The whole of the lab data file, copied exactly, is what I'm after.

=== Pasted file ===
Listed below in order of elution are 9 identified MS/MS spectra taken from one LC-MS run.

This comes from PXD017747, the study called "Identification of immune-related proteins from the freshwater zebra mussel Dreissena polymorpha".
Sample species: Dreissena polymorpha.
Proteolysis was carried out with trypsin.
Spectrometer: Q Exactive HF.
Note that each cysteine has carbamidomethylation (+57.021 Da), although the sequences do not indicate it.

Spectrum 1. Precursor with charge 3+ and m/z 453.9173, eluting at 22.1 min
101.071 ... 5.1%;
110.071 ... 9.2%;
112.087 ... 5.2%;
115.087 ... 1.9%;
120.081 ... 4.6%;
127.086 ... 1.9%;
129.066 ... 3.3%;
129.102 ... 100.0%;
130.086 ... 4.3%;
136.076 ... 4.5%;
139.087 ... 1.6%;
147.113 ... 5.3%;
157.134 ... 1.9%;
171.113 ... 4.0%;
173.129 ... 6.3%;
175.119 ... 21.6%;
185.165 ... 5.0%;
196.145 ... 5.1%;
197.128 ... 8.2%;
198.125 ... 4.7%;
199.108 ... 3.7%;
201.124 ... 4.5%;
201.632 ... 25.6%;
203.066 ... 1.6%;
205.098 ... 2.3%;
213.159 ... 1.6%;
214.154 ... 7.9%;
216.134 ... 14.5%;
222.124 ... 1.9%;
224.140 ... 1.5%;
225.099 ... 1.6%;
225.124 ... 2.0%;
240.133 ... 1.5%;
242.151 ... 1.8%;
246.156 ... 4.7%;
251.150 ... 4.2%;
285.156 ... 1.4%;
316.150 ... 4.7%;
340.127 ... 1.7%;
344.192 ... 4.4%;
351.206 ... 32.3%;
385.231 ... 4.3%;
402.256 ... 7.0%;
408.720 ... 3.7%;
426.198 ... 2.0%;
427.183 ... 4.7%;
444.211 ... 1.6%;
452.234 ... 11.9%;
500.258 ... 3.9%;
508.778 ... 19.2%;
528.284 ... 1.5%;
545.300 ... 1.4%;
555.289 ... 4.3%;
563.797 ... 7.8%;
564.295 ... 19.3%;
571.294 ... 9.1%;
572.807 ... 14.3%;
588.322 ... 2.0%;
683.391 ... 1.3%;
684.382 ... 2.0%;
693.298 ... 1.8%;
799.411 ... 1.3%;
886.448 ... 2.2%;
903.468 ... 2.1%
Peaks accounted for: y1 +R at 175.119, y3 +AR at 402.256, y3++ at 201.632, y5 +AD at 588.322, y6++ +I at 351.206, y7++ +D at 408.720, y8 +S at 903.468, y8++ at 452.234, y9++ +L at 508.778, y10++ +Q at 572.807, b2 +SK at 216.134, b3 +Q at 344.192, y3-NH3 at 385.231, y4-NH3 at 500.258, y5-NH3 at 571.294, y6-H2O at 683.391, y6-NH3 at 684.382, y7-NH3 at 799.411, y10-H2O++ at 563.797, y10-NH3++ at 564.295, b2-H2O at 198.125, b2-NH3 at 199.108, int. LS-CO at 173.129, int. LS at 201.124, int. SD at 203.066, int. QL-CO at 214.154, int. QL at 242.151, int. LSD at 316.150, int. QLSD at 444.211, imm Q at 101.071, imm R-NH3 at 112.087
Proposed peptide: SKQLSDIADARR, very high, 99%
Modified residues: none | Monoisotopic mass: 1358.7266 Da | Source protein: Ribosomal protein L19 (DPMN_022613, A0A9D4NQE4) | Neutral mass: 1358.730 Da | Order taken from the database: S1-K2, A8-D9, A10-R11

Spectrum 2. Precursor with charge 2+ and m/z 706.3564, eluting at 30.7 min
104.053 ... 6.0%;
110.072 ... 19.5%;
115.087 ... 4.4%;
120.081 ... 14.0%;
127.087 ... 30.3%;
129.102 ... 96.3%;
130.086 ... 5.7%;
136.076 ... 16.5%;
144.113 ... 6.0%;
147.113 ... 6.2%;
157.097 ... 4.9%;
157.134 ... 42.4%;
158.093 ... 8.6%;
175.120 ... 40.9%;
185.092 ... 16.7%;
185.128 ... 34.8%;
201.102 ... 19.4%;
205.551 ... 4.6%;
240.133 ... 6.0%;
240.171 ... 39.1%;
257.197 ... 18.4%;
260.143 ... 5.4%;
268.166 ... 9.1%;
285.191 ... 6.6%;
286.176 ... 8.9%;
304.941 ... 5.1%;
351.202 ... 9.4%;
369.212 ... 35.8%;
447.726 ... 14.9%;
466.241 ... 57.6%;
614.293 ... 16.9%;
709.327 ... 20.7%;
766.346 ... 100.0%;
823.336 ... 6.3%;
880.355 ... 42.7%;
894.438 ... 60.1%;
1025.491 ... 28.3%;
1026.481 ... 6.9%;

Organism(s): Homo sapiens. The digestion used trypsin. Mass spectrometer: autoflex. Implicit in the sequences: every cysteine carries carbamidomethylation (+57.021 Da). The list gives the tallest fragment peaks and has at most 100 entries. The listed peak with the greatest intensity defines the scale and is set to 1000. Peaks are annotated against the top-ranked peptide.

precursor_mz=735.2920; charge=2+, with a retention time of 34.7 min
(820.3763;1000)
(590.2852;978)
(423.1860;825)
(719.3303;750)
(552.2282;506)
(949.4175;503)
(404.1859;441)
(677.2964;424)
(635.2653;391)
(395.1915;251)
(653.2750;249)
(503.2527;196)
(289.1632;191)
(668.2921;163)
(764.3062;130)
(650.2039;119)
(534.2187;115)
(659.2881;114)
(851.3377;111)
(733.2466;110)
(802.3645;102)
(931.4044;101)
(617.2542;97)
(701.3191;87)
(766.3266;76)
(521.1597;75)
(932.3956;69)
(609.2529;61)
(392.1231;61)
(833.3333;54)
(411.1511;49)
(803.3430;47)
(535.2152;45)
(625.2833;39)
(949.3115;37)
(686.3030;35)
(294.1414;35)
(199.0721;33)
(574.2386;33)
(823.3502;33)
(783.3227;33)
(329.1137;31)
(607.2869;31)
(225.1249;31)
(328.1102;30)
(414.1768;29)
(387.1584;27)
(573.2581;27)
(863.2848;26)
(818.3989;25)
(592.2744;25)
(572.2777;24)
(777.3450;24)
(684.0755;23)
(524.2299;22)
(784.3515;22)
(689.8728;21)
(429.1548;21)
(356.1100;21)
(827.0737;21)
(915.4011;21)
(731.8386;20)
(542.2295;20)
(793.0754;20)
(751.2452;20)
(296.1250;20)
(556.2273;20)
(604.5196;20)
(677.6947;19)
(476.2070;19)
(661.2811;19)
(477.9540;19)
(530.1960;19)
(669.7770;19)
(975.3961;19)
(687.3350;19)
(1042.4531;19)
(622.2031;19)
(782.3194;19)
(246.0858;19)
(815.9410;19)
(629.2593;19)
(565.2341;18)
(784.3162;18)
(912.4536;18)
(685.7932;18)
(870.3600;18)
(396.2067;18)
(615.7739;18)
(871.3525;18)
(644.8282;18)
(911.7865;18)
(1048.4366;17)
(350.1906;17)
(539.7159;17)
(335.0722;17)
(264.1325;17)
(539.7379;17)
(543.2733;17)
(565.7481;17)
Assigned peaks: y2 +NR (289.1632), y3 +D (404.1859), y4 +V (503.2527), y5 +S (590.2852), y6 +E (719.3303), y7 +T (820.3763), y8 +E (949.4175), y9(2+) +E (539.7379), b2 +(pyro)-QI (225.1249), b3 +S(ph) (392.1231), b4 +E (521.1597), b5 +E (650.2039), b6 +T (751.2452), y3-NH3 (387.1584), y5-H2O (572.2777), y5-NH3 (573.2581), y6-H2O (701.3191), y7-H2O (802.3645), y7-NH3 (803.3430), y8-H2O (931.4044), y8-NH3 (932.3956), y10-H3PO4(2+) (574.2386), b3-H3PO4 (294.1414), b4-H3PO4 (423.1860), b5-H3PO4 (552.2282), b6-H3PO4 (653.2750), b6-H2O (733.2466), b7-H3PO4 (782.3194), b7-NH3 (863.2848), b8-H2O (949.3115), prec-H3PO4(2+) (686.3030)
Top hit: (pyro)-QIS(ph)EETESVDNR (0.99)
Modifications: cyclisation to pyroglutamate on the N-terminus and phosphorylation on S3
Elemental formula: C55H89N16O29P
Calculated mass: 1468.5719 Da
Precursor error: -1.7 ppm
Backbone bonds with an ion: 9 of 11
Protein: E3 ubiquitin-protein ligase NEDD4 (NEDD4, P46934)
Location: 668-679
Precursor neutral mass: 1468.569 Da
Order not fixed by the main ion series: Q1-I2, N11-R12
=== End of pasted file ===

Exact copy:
Listed below in order of elution are 9 identified MS/MS spectra taken from one LC-MS run.

This comes from PXD017747, the study called "Identification of immune-related proteins from the freshwater zebra mussel Dreissena polymorpha".
Sample species: Dreissena polymorpha.
Proteolysis was carried out with trypsin.
Spectrometer: Q Exactive HF.
Note that each cysteine has carbamidomethylation (+57.021 Da), although the sequences do not indicate it.

Spectrum 1. Precursor with charge 3+ and m/z 453.9173, eluting at 22.1 min
101.071 ... 5.1%;
110.071 ... 9.2%;
112.087 ... 5.2%;
115.087 ... 1.9%;
120.081 ... 4.6%;
127.086 ... 1.9%;
129.066 ... 3.3%;
129.102 ... 100.0%;
130.086 ... 4.3%;
136.076 ... 4.5%;
139.087 ... 1.6%;
147.113 ... 5.3%;
157.134 ... 1.9%;
171.113 ... 4.0%;
173.129 ... 6.3%;
175.119 ... 21.6%;
185.165 ... 5.0%;
196.145 ... 5.1%;
197.128 ... 8.2%;
198.125 ... 4.7%;
199.108 ... 3.7%;
201.124 ... 4.5%;
201.632 ... 25.6%;
203.066 ... 1.6%;
205.098 ... 2.3%;
213.159 ... 1.6%;
214.154 ... 7.9%;
216.134 ... 14.5%;
222.124 ... 1.9%;
224.140 ... 1.5%;
225.099 ... 1.6%;
225.124 ... 2.0%;
240.133 ... 1.5%;
242.151 ... 1.8%;
246.156 ... 4.7%;
251.150 ... 4.2%;
285.156 ... 1.4%;
316.150 ... 4.7%;
340.127 ... 1.7%;
344.192 ... 4.4%;
351.206 ... 32.3%;
385.231 ... 4.3%;
402.256 ... 7.0%;
408.720 ... 3.7%;
426.198 ... 2.0%;
427.183 ... 4.7%;
444.211 ... 1.6%;
452.234 ... 11.9%;
500.258 ... 3.9%;
508.778 ... 19.2%;
528.284 ... 1.5%;
545.300 ... 1.4%;
555.289 ... 4.3%;
563.797 ... 7.8%;
564.295 ... 19.3%;
571.294 ... 9.1%;
572.807 ... 14.3%;
588.322 ... 2.0%;
683.391 ... 1.3%;
684.382 ... 2.0%;
693.298 ... 1.8%;
799.411 ... 1.3%;
886.448 ... 2.2%;
903.468 ... 2.1%
Peaks accounted for: y1 +R at 175.119, y3 +AR at 402.256, y3++ at 201.632, y5 +AD at 588.322, y6++ +I at 351.206, y7++ +D at 408.720, y8 +S at 903.468, y8++ at 452.234, y9++ +L at 508.778, y10++ +Q at 572.807, b2 +SK at 216.134, b3 +Q at 344.192, y3-NH3 at 385.231, y4-NH3 at 500.258, y5-NH3 at 571.294, y6-H2O at 683.391, y6-NH3 at 684.382, y7-NH3 at 799.411, y10-H2O++ at 563.797, y10-NH3++ at 564.295, b2-H2O at 198.125, b2-NH3 at 199.108, int. LS-CO at 173.129, int. LS at 201.124, int. SD at 203.066, int. QL-CO at 214.154, int. QL at 242.151, int. LSD at 316.150, int. QLSD at 444.211, imm Q at 101.071, imm R-NH3 at 112.087
Proposed peptide: SKQLSDIADARR, very high, 99%
Modified residues: none | Monoisotopic mass: 1358.7266 Da | Source protein: Ribosomal protein L19 (DPMN_022613, A0A9D4NQE4) | Neutral mass: 1358.730 Da | Order taken from the database: S1-K2, A8-D9, A10-R11

Spectrum 2. Precursor with charge 2+ and m/z 706.3564, eluting at 30.7 min
104.053 ... 6.0%;
110.072 ... 19.5%;
115.087 ... 4.4%;
120.081 ... 14.0%;
127.087 ... 30.3%;
129.102 ... 96.3%;
130.086 ... 5.7%;
136.076 ... 16.5%;
144.113 ... 6.0%;
147.113 ... 6.2%;
157.097 ... 4.9%;
157.134 ... 42.4%;
158.093 ... 8.6%;
175.120 ... 40.9%;
185.092 ... 16.7%;
185.128 ... 34.8%;
201.102 ... 19.4%;
205.551 ... 4.6%;
240.133 ... 6.0%;
240.171 ... 39.1%;
257.197 ... 18.4%;
260.143 ... 5.4%;
268.166 ... 9.1%;
285.191 ... 6.6%;
286.176 ... 8.9%;
304.941 ... 5.1%;
351.202 ... 9.4%;
369.212 ... 35.8%;
447.726 ... 14.9%;
466.241 ... 57.6%;
614.293 ... 16.9%;
709.327 ... 20.7%;
766.346 ... 100.0%;
823.336 ... 6.3%;
880.355 ... 42.7%;
894.438 ... 60.1%;
1025.491 ... 28.3%;
1026.481 ... 6.9%;

Organism(s): Homo sapiens. The digestion used trypsin. Mass spectrometer: autoflex. Implicit in the sequences: every cysteine carries carbamidomethylation (+57.021 Da). The list gives the tallest fragment peaks and has at most 100 entries. The listed peak with the greatest intensity defines the scale and is set to 1000. Peaks are annotated against the top-ranked peptide.

precursor_mz=735.2920; charge=2+, with a retention time of 34.7 min
(820.3763;1000)
(590.2852;978)
(423.1860;825)
(719.3303;750)
(552.2282;506)
(949.4175;503)
(404.1859;441)
(677.2964;424)
(635.2653;391)
(395.1915;251)
(653.2750;249)
(503.2527;196)
(289.1632;191)
(668.2921;163)
(764.3062;130)
(650.2039;119)
(534.2187;115)
(659.2881;114)
(851.3377;111)
(733.2466;110)
(802.3645;102)
(931.4044;101)
(617.2542;97)
(701.3191;87)
(766.3266;76)
(521.1597;75)
(932.3956;69)
(609.2529;61)
(392.1231;61)
(833.3333;54)
(411.1511;49)
(803.3430;47)
(535.2152;45)
(625.2833;39)
(949.3115;37)
(686.3030;35)
(294.1414;35)
(199.0721;33)
(574.2386;33)
(823.3502;33)
(783.3227;33)
(329.1137;31)
(607.2869;31)
(225.1249;31)
(328.1102;30)
(414.1768;29)
(387.1584;27)
(573.2581;27)
(863.2848;26)
(818.3989;25)
(592.2744;25)
(572.2777;24)
(777.3450;24)
(684.0755;23)
(524.2299;22)
(784.3515;22)
(689.8728;21)
(429.1548;21)
(356.1100;21)
(827.0737;21)
(915.4011;21)
(731.8386;20)
(542.2295;20)
(793.0754;20)
(751.2452;20)
(296.1250;20)
(556.2273;20)
(604.5196;20)
(677.6947;19)
(476.2070;19)
(661.2811;19)
(477.9540;19)
(530.1960;19)
(669.7770;19)
(975.3961;19)
(687.3350;19)
(1042.4531;19)
(622.2031;19)
(782.3194;19)
(246.0858;19)
(815.9410;19)
(629.2593;19)
(565.2341;18)
(784.3162;18)
(912.4536;18)
(685.7932;18)
(870.3600;18)
(396.2067;18)
(615.7739;18)
(871.3525;18)
(644.8282;18)
(911.7865;18)
(1048.4366;17)
(350.1906;17)
(539.7159;17)
(335.0722;17)
(264.1325;17)
(539.7379;17)
(543.2733;17)
(565.7481;17)
Assigned peaks: y2 +NR (289.1632), y3 +D (404.1859), y4 +V (503.2527), y5 +S (590.2852), y6 +E (719.3303), y7 +T (820.3763), y8 +E (949.4175), y9(2+) +E (539.7379), b2 +(pyro)-QI (225.1249), b3 +S(ph) (392.1231), b4 +E (521.1597), b5 +E (650.2039), b6 +T (751.2452), y3-NH3 (387.1584), y5-H2O (572.2777), y5-NH3 (573.2581), y6-H2O (701.3191), y7-H2O (802.3645), y7-NH3 (803.3430), y8-H2O (931.4044), y8-NH3 (932.3956), y10-H3PO4(2+) (574.2386), b3-H3PO4 (294.1414), b4-H3PO4 (423.1860), b5-H3PO4 (552.2282), b6-H3PO4 (653.2750), b6-H2O (733.2466), b7-H3PO4 (782.3194), b7-NH3 (863.2848), b8-H2O (949.3115), prec-H3PO4(2+) (686.3030)
Top hit: (pyro)-QIS(ph)EETESVDNR (0.99)
Modifications: cyclisation to pyroglutamate on the N-terminus and phosphorylation on S3
Elemental formula: C55H89N16O29P
Calculated mass: 1468.5719 Da
Precursor error: -1.7 ppm
Backbone bonds with an ion: 9 of 11
Protein: E3 ubiquitin-protein ligase NEDD4 (NEDD4, P46934)
Location: 668-679
Precursor neutral mass: 1468.569 Da
Order not fixed by the main ion series: Q1-I2, N11-R12